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What Makes Mary Shelley’s ‘Frankenstein’ Relatable to Us

We all look for literature we can relate to.  Sometimes, we’ll read something that unfortunately doesn’t quite connect with us, and we may up wondering why we picked up the book in the first place. But one book that was published in 1818 and is still relevant today is Frankenstein by Mary Shelley.

 

image via origins

 

Mary Shelley was someone who had a difficult life from the moment she was born.  Her mother, Mary Wollstonecraft, died shortly after giving birth to her.  So, her father, William Godwin, and her stepmother, Mary Jane Clairmont, were the ones who raised her.

 

 

Mary experienced a lot of hardships in life.  Her stepmother never sent her to school, never appreciated her, and tried to get Godwin to focus more on her biological daughters.  She even lost her own three children after childbirth!  These painful experiences didn’t stop Mary, though, as she went on to write the famous novel we all know today.

 

The atmosphere in Frankenstein has elements of Mary’s own world: her passion and knack for detailing the natural world, the mountainous Swiss region, and loss.  The things that Mary writes about in her novel are things she has experienced herself.  Mary Shelley’s Frankenstein relates to us because of how much the characters lose.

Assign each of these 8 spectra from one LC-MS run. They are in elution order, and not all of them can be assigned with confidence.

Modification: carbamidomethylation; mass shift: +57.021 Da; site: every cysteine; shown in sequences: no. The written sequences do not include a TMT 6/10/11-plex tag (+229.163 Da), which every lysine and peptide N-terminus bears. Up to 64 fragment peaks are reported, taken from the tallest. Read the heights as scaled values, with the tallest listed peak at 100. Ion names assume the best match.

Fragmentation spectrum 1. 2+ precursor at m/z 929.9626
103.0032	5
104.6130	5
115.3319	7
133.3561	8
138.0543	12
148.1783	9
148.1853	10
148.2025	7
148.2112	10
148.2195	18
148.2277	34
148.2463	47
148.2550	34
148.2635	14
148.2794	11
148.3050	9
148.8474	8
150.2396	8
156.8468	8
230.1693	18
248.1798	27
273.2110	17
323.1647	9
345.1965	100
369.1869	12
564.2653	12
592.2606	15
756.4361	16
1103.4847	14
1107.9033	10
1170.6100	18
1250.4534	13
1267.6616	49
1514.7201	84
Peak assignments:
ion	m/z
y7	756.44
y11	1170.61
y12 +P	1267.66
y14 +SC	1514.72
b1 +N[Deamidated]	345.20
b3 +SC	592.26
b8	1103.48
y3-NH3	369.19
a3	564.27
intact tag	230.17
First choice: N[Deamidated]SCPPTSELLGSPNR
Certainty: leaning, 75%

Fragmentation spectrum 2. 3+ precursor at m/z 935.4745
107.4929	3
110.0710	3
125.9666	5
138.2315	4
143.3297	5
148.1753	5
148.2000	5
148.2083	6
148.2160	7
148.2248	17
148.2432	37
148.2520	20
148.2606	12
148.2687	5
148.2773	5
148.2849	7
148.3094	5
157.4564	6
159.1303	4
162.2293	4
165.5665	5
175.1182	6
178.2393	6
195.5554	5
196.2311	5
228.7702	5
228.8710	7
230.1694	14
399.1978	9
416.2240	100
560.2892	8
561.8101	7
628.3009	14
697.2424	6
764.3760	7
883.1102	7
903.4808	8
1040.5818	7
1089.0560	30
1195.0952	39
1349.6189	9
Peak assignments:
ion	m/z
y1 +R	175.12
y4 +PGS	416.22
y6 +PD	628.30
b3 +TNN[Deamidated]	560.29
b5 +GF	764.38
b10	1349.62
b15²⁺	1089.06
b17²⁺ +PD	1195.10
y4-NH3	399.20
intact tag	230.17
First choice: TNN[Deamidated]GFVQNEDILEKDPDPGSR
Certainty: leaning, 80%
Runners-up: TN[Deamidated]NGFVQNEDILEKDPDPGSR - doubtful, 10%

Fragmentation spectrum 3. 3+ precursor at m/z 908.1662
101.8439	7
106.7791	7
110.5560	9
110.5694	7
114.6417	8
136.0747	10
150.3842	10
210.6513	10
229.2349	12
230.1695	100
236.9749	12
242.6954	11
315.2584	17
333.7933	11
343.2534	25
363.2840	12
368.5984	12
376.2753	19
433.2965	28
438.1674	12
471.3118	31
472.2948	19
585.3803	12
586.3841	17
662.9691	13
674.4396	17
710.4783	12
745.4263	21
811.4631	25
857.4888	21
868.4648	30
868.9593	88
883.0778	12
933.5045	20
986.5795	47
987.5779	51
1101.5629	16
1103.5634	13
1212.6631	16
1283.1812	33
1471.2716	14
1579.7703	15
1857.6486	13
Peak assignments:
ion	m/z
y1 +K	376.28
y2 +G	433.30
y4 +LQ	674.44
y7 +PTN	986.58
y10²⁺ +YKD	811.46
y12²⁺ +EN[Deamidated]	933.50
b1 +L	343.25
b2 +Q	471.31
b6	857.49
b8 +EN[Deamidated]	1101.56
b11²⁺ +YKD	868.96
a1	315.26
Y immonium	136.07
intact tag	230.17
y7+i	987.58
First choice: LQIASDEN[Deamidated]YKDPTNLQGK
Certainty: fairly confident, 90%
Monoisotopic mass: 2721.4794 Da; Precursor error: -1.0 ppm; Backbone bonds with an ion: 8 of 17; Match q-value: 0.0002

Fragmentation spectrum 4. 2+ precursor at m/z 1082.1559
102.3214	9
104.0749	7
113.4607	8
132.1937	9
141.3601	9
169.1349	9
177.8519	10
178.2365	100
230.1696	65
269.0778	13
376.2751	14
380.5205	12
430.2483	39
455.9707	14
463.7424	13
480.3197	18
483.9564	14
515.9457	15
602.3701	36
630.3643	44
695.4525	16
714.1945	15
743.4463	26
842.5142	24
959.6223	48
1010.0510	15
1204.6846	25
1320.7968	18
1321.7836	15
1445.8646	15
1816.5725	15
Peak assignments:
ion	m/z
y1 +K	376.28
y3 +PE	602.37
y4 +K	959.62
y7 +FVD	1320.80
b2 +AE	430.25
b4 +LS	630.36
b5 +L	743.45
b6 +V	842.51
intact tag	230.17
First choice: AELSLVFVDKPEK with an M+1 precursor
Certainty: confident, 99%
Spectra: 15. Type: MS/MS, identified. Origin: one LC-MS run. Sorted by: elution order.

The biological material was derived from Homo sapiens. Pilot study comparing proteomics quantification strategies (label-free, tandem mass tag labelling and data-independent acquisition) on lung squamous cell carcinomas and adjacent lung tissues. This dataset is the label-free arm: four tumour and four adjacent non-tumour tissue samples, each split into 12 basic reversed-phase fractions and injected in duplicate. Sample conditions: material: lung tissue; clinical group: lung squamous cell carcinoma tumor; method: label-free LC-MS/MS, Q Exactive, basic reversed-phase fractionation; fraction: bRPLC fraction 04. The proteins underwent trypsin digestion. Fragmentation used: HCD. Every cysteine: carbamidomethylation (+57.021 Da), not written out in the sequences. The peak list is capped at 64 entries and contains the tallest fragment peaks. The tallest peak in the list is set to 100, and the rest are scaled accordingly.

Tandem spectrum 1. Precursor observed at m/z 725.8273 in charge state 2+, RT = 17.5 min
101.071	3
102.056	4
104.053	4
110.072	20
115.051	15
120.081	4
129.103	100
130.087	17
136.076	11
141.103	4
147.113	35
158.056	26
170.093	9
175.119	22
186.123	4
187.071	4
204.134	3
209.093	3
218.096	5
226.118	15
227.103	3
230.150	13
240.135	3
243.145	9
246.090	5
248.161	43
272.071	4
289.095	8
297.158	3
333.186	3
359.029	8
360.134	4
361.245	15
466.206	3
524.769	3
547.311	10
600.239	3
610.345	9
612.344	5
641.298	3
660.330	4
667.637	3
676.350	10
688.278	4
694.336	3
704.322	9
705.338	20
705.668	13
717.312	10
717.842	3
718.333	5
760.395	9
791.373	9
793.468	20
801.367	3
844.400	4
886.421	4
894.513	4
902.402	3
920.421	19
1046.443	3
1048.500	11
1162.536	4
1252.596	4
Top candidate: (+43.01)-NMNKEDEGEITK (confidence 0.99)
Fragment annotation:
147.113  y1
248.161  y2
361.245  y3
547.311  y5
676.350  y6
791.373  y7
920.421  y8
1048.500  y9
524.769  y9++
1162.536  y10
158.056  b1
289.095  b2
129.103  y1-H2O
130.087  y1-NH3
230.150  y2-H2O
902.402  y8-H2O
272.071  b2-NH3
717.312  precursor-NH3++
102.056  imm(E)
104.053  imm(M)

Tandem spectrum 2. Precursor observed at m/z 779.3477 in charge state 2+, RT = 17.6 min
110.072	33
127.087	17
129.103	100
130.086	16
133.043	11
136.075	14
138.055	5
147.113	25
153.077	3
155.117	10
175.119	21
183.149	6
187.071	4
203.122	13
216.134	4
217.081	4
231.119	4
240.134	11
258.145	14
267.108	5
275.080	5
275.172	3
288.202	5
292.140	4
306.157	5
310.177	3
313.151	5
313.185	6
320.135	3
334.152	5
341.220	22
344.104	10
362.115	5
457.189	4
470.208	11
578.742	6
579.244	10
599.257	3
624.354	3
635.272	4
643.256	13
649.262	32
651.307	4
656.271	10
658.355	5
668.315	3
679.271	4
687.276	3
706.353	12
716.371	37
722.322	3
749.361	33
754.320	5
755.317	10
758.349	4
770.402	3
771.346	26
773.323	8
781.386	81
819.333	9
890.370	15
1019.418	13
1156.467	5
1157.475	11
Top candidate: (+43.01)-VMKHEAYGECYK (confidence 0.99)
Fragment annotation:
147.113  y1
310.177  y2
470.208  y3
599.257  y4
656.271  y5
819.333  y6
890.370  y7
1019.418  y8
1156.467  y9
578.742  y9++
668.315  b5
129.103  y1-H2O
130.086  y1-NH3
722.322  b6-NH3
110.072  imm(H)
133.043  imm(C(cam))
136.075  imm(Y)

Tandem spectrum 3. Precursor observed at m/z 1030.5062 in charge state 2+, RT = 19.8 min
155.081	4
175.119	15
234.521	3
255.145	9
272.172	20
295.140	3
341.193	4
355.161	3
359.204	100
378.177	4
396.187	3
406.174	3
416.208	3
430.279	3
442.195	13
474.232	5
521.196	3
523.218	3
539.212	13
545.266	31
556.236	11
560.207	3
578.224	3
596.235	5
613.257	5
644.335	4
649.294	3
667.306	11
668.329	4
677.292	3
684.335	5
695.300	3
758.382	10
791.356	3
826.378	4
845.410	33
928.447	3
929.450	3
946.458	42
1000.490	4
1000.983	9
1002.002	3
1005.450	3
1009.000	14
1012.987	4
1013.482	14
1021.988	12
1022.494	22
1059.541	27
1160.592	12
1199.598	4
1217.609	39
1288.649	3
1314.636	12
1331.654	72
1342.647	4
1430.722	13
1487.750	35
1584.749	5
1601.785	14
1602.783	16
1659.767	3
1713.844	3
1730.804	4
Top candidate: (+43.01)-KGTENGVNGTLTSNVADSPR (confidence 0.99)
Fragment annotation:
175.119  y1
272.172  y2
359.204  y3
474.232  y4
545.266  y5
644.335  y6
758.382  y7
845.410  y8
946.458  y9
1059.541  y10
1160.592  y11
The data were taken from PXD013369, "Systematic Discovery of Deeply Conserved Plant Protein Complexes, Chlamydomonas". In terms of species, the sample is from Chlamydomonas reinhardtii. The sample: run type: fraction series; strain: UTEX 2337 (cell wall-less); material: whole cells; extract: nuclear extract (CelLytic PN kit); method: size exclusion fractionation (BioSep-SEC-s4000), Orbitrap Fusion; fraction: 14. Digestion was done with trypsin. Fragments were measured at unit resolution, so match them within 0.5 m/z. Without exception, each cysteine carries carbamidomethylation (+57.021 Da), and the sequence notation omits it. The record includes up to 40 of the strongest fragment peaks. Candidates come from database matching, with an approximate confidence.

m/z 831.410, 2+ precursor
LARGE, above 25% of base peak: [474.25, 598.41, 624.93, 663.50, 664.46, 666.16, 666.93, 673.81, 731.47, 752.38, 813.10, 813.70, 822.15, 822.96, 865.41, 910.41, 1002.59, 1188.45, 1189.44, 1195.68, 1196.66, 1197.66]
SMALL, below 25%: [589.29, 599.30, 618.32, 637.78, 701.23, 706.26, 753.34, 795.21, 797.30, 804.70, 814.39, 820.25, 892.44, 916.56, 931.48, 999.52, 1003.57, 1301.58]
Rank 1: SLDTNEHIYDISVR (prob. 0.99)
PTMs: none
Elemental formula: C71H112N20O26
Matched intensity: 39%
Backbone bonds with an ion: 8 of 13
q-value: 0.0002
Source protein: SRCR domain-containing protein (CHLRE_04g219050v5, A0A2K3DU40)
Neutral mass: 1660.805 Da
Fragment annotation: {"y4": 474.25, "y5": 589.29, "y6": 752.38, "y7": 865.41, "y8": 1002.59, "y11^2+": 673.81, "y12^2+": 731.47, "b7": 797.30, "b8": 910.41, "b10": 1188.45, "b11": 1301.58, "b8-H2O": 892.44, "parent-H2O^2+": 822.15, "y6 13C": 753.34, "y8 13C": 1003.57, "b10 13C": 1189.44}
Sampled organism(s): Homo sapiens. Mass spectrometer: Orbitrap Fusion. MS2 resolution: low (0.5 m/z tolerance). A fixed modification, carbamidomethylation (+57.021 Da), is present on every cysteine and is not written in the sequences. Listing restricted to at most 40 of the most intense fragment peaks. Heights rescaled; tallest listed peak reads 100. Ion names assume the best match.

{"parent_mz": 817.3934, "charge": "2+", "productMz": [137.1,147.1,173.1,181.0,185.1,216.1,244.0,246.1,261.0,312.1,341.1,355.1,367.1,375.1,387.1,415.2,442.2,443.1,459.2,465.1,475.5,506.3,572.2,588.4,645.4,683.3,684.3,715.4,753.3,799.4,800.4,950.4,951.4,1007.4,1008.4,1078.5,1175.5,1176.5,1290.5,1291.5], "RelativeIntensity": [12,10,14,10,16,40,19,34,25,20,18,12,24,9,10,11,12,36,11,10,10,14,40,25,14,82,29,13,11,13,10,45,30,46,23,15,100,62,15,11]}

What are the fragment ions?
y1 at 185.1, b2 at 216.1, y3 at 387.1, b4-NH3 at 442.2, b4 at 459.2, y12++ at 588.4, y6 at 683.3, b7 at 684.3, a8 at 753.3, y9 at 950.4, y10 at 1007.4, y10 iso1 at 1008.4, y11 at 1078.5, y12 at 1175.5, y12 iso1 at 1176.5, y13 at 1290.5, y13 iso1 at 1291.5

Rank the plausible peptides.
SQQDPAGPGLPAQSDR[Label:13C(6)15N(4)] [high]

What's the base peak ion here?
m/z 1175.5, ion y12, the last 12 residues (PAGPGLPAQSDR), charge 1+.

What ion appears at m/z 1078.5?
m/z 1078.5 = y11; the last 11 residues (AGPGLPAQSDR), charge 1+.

image via study

 

Victor Frankenstein, the main character who creates the Creature (whom pop culture incorrectly calls Frankenstein!) experiences loss through the death of his loved ones.  The same applies to the very thing Frankenstein made; the creature loses his child-like innocence of the world and his unconditional kindness.  The novel itself embodies love and loss. Both are mutually exclusive, and something everyone knows all too well.

 

When we see Victor’s loved ones die, or the Creature slowly spiral downward, we feel the same torment that plagued Mary Shelley in her life.  This is what we all can relate to: loss.  Even if our experiences of it differ.

 

Featured image via  oupblog

 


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